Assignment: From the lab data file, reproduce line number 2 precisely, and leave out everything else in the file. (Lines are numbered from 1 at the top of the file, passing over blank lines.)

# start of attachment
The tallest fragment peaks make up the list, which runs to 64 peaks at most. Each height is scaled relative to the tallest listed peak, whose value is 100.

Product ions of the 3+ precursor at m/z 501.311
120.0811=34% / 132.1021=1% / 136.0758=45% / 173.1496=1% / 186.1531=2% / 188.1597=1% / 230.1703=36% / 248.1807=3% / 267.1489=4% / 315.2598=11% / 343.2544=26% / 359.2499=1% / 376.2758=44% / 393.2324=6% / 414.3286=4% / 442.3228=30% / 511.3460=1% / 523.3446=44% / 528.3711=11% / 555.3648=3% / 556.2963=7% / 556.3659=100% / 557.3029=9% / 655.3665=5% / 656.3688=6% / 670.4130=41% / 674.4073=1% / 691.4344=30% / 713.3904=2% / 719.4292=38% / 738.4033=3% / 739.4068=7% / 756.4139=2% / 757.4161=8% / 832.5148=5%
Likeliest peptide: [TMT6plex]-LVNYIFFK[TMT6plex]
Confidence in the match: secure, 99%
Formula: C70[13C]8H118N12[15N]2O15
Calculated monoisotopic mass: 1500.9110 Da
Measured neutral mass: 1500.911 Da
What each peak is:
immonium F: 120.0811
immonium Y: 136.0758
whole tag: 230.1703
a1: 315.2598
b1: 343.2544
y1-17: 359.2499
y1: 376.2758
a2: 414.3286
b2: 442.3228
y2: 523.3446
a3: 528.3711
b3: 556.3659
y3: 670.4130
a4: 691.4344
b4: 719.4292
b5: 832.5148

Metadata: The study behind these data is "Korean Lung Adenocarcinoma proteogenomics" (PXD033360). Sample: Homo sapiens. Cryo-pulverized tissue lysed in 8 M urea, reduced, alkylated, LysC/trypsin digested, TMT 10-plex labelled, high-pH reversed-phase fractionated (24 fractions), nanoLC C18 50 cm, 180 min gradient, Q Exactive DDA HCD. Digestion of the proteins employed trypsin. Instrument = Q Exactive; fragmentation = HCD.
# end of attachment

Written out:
Product ions of the 3+ precursor at m/z 501.311